During the 1950s, Faulkner spent much time traveling and lecturing both abroad and at American colleges. His novel A Fable (1954) won the Pulitzer Prize in fiction and the National Book Award, but received mixed reviews because of its rigidly structured prose. After completing the Snopes trilogy, Faulkner wrote his final novel, The Reivers (1962), which was published shortly before his death. The Reivers provides a final glance at Yoknapatawpha County. Although written as a tall tale in the manner of the nineteenth-century Southwestern humorists, this work, like most of Faulkner's fiction, can also be read symbolically as a moral tale. Since his death, Faulkner's work has been extensively analyzed and is now more fully appreciated. Faulkner created a body of work that is distinctly American yet reflects, on a grander scale, the universal values of human life.
Faulkner, unlike Hemingway, is a novelist of the old school—the actual texture of his prose-narrative is not at all 'revolutionary' or unusual. Just occasionally (as in the opening page or two of Sartoris and here and there in Sanctuary and Light in August) a spurious savour of "newness' is obtained by a pretended incompetence as a narrator or from a confused distraction—a 'lack of concentration' it would popularly be called if it occurred in the narrative of a police-court witness. There is, very occasionally, a clumsy slyness of this sort, of the faux-naif variety, but it is quite a minor thing. Just now and then—only for a page or two—he will Joyce for a bit, but merely to the extent of innocently portmanteauing a few words just to show he is on the right side, such as 'shadowdappled' or 'down-speaking': but he has not much luck with this, as he is apt to arrive at such a result as the following: "the rank manodor of his sedentary … flesh"—which looks too like escupidor to be a happy conjugation. For the most part his books might have been written by a contemporary of Trollope or the early Wells. (p. 43)
There is no reason whatever why a novelist today should not use the most 'straightforward' methods of narrative—the code napoléon was good enough for Stendhal, and we might do far worse than model ourselves upon it—I am not at all … [damning] Mr. Faulkner for being 'old-fashioned': my object is to place him technically. More than half of his text belongs, as far as the genre of the writing is concerned, to the 'psychological' method of Conrad (or the translations of the great nineteenth-century Russian authors). (p. 44)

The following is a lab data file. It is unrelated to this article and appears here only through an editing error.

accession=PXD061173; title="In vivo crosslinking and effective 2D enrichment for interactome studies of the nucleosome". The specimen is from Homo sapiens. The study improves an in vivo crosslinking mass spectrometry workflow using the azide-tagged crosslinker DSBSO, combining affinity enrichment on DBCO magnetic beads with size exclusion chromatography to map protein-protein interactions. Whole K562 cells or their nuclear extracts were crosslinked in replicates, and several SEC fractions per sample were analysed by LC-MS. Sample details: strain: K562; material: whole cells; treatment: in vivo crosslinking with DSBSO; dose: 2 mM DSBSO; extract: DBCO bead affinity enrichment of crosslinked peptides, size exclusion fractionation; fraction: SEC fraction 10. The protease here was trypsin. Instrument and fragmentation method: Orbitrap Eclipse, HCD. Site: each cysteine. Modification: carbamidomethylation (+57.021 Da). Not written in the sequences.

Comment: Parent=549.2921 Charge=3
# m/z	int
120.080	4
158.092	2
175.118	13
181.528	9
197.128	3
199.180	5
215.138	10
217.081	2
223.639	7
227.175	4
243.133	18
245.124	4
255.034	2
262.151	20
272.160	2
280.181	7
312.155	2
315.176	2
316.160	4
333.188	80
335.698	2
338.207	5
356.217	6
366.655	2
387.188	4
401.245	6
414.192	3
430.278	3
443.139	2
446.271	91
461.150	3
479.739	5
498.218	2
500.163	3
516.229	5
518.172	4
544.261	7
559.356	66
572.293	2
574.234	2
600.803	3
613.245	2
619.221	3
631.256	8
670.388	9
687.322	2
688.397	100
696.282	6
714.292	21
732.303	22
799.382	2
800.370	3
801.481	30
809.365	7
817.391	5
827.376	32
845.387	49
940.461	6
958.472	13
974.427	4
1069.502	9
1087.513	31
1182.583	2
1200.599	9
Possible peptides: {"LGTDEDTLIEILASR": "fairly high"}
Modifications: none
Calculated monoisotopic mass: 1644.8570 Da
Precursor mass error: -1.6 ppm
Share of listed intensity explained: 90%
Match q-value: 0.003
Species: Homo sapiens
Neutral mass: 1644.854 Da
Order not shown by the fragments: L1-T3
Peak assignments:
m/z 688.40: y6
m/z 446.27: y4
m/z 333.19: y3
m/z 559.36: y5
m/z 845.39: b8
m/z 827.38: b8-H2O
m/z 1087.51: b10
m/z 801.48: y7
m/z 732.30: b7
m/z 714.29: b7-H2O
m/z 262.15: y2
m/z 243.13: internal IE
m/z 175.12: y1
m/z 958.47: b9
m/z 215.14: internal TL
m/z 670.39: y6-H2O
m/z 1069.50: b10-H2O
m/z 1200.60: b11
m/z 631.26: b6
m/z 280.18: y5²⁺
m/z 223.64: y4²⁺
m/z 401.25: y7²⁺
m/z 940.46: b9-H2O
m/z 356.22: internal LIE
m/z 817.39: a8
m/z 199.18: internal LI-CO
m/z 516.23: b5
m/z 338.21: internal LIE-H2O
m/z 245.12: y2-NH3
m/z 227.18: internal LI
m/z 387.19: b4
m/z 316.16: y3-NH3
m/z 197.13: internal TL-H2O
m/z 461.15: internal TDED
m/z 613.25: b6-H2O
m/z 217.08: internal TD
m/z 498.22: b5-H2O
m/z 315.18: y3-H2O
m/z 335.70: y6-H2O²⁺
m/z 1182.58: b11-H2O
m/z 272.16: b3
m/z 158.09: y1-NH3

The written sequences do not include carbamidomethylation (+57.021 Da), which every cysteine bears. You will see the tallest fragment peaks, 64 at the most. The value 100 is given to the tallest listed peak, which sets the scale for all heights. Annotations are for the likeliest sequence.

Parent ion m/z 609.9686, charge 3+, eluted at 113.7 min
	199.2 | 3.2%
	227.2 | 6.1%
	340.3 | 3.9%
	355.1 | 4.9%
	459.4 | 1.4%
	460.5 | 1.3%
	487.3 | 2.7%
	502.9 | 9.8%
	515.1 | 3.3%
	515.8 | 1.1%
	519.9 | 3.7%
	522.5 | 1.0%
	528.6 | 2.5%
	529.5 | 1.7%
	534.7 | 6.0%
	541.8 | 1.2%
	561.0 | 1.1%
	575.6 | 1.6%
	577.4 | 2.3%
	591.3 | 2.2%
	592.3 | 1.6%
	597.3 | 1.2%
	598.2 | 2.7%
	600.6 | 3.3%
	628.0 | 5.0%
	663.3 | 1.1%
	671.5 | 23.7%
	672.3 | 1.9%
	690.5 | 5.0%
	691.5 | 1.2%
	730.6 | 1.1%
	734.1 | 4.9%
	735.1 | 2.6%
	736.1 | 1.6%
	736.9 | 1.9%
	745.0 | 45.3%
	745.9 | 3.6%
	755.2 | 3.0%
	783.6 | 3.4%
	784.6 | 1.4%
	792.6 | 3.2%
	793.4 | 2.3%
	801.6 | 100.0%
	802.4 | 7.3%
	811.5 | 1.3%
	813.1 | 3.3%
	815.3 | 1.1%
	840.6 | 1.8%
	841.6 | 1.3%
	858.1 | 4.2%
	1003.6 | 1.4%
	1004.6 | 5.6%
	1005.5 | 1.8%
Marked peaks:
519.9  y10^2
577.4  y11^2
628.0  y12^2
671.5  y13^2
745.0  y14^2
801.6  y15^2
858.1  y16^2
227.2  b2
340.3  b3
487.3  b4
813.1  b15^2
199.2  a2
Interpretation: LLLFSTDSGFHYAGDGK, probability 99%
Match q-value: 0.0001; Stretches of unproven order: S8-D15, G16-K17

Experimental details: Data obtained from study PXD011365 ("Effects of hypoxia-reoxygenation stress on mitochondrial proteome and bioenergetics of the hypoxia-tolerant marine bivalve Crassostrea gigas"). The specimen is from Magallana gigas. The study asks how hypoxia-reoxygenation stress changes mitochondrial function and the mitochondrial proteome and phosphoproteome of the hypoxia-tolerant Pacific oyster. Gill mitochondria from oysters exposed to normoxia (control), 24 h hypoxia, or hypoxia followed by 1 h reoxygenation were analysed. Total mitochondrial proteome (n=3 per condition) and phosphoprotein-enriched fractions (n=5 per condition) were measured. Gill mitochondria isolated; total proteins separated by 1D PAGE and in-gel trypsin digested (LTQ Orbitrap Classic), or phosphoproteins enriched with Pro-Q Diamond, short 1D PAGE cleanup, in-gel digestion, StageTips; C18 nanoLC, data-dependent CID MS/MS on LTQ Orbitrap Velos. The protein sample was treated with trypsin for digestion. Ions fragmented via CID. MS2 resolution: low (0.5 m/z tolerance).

[There] is a lot of poetry in Faulkner. It is not at all good. And it has an in the end rather comic way of occurring at a point where, apparently, he considers that the atmosphere has run out, or is getting thin, by the passage of time become exhausted and requiring renewal, like the water in a zoological-garden tank for specimens of fish. So he pumps in this necessary medium, for anything from half a dozen to two dozen lines, according to the needs of the case. (p. 45)
His characters demand, in order to endure for more than ten pages, apparently, an opaque atmosphere of whip-poor-wills, cicadas, lilac, 'seeping' moonlight, water-oaks and jasmine—and of course the 'dimensionless' sky, from which the moonlight 'seeps." The wherewithal to supply them with this indispensable medium is as it were stored in a whip-poor-will tank, as it might be called: and he pumps the stuff into his book in generous flushes at the slightest sign of fatigue or deflationary listlessness, as he thinks, upon the part of one of his characters.
To compare him with Ernest Hemingway as an artist would indeed be absurd: but actually he betrays such a deep unconsciousness in that respect as to be a little surprising…. If in reading a book of his you came across [the word 'sourceless']—say upon the first page of Sanctuary where it occurs ("a thick growth of cane and brier, of cypress and gum in which broken sunlight lay sourceless") and said to yourself "sourceless—what for mercy's sake is that!" you would soon find out. For a dozen pages farther on (where more poetic atmosphere was being pumped in, in due course) you would probably come across it again: and after you had encountered it half a dozen times or so you would see what he meant. (pp. 45-6)